New Jersey has had some success in its efforts to reclaim its crown — or at the very least, stage a successful reboot — as a filmmaking location, with a plethora of projects taking advantage of the tax credit program. for film and digital media.
Since the incentive was reinstated in July 2018, it has been expanded several times. According to data from the New Jersey Economic Development Authority, which administers the program, from its inception through last February, it has given out prizes to more than 60 projects worth about $263 million. And throughout 2021, returns on movie production spending in the state set a record, according to the governor’s office, exceeding $500 million.
One of the effects of this popularity among projects, which have included Oscar-winning Steven Spielberg’s ‘West Side Story’ and Netflix’s ‘The Trial of the Chicago 7’, is the need to house these productions. . In February, Kearny Point Business Center hosted its second soundstage in less than a year; Last summer, Governor Phil Murphy was on hand to cut the ribbon for the state’s largest studio, Cinelease Studios – Caven Point in Jersey City, which measures 70,000 square feet. According to the governor’s office, the location is “the first such purpose-built facility in the state.”
But probably not his last.
Keith Hanadel is the principal head of the Media & Entertainment practice at New York-based HLW, which has an office in Madison, in addition to locations in Los Angeles, London and Stamford. Although he was unable to discuss work in progress, HLW’s past projects in the Garden State include the CNBC Building in Englewood Cliffs and work for Univision. And after more than 25 years of doing such work, Hanadel said there has been a surge in the volume of inquiries in New Jersey. According to him, from “the year before COVID, all of a sudden the whole market exploded.”
This is not the first time that he has noticed a renewed interest in the region. At first, Hanadel said HLW conducted many speculative investigations for developers planning to build film and stage facilities on the east coast of New Jersey and across the Hudson in New York, but none yielded. Now, not only is the volume increasing, but Hanadel says the scale of these projects is also being increased, signaling a shift in the market.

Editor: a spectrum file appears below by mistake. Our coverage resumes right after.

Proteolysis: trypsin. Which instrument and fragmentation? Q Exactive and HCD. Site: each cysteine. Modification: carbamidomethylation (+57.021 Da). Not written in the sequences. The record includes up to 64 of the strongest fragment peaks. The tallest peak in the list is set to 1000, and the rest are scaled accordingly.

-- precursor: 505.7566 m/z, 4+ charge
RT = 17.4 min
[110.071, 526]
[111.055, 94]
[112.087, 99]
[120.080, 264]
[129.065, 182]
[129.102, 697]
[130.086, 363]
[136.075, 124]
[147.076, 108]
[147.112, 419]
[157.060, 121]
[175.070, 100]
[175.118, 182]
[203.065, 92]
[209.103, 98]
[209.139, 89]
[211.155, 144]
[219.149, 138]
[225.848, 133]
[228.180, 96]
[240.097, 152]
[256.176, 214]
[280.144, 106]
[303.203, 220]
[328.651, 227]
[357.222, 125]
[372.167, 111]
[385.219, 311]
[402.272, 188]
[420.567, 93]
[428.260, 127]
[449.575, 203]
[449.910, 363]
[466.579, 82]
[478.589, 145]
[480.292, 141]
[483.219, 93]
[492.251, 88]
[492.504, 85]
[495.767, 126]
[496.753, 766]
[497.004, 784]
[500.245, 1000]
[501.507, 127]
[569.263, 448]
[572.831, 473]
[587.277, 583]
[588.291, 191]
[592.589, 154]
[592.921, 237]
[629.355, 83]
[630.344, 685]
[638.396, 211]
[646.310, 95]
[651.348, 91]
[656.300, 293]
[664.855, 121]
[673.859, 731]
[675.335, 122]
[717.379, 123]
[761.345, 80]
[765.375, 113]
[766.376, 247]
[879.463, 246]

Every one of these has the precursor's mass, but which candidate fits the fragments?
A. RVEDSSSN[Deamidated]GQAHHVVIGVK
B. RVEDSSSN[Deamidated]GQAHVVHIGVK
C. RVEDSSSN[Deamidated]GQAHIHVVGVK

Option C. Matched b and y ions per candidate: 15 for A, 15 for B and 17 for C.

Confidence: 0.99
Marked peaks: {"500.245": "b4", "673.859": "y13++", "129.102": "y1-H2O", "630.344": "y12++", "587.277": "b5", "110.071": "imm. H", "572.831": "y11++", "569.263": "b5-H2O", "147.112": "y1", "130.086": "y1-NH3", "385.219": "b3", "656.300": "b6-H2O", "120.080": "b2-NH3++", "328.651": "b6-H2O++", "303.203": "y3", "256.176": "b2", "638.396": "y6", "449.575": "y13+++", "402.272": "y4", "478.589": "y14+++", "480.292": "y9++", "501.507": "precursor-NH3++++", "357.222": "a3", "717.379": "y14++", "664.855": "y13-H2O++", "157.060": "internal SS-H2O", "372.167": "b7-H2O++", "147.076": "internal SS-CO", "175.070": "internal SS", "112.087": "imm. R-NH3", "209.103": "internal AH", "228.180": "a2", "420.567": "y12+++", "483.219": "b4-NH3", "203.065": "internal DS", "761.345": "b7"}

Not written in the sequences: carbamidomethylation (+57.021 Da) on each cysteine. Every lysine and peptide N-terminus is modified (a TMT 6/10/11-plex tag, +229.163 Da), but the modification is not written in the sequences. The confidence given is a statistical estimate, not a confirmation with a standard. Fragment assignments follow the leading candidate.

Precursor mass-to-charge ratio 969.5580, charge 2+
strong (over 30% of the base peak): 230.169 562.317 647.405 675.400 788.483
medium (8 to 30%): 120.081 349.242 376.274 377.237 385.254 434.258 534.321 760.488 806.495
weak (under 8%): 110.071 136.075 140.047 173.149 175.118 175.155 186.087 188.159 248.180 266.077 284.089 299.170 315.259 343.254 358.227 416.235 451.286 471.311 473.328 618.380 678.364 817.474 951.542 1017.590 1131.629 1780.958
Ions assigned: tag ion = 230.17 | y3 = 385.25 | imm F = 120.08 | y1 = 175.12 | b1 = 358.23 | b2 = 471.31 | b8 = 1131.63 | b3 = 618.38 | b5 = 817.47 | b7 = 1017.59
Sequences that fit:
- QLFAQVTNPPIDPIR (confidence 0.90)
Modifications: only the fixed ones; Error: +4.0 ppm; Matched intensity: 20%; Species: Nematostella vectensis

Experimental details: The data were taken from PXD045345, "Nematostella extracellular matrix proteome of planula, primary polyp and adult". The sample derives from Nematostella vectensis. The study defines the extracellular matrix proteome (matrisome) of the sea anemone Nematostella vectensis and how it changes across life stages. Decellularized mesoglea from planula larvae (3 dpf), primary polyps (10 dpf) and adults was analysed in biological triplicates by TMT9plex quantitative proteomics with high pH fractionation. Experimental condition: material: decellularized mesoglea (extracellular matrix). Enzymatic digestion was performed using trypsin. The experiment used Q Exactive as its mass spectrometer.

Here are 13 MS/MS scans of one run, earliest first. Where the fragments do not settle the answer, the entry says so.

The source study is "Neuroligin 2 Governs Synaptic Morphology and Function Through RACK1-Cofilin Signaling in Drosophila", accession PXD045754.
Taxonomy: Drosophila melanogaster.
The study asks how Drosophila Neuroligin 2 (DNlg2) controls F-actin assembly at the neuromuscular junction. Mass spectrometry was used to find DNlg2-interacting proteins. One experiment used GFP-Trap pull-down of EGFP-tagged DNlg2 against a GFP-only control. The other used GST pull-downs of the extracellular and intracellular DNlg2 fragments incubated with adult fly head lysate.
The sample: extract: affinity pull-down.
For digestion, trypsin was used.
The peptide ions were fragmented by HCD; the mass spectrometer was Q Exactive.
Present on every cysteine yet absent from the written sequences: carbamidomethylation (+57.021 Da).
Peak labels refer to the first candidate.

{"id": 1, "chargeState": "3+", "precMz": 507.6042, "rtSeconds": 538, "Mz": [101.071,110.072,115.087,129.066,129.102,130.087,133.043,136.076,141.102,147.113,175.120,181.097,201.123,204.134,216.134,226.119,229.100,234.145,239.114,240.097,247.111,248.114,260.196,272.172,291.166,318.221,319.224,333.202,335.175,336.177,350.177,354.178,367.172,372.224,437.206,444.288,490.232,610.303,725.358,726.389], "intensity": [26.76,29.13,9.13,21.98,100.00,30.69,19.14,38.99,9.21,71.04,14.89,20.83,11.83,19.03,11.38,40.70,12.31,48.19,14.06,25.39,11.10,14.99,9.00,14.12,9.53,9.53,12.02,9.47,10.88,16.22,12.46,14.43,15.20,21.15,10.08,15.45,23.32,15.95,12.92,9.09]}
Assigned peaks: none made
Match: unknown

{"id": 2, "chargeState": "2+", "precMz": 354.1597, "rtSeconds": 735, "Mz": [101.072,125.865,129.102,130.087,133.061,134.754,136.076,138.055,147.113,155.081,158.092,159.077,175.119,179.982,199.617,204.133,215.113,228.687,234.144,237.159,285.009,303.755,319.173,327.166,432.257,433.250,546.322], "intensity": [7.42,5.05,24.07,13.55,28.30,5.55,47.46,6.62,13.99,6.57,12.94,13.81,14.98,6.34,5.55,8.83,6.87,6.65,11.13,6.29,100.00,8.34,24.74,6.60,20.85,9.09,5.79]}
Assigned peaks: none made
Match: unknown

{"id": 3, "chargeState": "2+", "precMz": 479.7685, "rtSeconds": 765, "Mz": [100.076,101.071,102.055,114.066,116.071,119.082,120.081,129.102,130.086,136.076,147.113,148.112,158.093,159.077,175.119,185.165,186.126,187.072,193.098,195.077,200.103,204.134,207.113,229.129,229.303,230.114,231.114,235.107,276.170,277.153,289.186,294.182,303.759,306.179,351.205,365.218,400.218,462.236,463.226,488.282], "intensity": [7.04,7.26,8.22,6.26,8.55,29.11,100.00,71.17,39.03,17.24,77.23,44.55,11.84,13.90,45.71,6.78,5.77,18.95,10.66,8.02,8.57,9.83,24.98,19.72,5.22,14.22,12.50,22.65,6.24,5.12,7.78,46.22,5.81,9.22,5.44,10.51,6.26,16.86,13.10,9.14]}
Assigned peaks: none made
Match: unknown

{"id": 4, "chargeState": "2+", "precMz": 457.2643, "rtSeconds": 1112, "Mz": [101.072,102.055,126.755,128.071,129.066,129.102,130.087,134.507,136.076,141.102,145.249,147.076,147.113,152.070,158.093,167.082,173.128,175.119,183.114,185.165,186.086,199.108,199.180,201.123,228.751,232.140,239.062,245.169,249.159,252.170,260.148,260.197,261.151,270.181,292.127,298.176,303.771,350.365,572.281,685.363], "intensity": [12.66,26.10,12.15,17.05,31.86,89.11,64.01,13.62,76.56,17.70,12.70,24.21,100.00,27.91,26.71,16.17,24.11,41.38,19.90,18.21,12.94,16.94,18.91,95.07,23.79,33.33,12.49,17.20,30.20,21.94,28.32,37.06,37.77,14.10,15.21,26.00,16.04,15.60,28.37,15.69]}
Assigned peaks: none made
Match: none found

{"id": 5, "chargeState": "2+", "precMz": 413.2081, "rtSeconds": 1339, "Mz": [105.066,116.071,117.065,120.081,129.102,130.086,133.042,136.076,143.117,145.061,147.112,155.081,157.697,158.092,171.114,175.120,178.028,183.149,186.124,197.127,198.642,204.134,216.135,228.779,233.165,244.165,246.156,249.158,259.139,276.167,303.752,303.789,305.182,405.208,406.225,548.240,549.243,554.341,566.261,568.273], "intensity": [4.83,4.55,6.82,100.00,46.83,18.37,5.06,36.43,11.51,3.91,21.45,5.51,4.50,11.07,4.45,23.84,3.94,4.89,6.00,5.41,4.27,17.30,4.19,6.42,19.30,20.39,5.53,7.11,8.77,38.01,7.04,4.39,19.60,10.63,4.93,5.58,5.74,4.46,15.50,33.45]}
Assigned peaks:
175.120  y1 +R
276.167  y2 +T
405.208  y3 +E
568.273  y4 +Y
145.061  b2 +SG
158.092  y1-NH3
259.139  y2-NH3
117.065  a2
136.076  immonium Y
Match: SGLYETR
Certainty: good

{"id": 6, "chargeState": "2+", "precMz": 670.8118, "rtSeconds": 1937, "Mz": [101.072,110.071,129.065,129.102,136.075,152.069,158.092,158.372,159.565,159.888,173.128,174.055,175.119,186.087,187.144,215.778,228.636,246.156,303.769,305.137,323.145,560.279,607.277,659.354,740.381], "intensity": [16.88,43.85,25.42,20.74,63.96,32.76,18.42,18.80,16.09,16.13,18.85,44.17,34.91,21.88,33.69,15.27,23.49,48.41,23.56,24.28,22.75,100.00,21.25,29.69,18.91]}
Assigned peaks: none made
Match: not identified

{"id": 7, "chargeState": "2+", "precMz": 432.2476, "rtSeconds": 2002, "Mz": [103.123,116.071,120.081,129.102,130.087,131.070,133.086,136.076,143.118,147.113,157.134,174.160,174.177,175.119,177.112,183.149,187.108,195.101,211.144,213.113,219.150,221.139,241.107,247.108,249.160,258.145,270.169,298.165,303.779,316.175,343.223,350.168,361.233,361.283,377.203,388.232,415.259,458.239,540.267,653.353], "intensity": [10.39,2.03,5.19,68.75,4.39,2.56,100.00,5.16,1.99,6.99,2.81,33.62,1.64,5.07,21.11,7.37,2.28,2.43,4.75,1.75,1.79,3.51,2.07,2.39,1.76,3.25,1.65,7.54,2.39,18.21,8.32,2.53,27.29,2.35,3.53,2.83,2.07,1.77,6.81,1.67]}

“At one point, people wanted to tell us about renovating existing warehouses and other large-scale facilities into cinema facilities.” Now, Hanadel said, interest is growing around, well, new buildings: “Which signals to me that people are ready to invest a lot more in the market than they were before.”
“One of the big differences, I guess,” he continued, “is the tax incentive program.”
The requirements for such large-scale production spaces are not so different from another state sector that is seeing record interest in the wake of the pandemic: industrial commercial real estate. First, there is the footprint. In Jersey City, Cinelease Studios – Caven Point sits on 6 acres. According to Hanadel, lately the inquiries he’s seeing are for 15-acre sites, featuring six and eight stages between 15,000 square feet and 20,000 square feet. But stages aren’t the only space to consider. There’s also the factory space, he says, where the sets are built, the stage service space — including props, storage, hair and makeup — and the production offices. “A program with six stages could be … half a million square feet quite easily,” Hanadel said. “That ideally you would have, you know, 15 or 20 acres.” Once you start thinking about putting a project like this on an 11 or 12 acre site, you have to be more creative with your design, he said.
Room to move around is also needed. “The production itself is constantly moving from stage to stage, location to location,” according to Hanadel, and these movements are “supported by a series of big, giant trucks.”
“There will be a dozen 50ft trucks needed for a production,” he said, and in the same way that these trucks provide home base accommodation when on site, they must also be hosted at the studio. .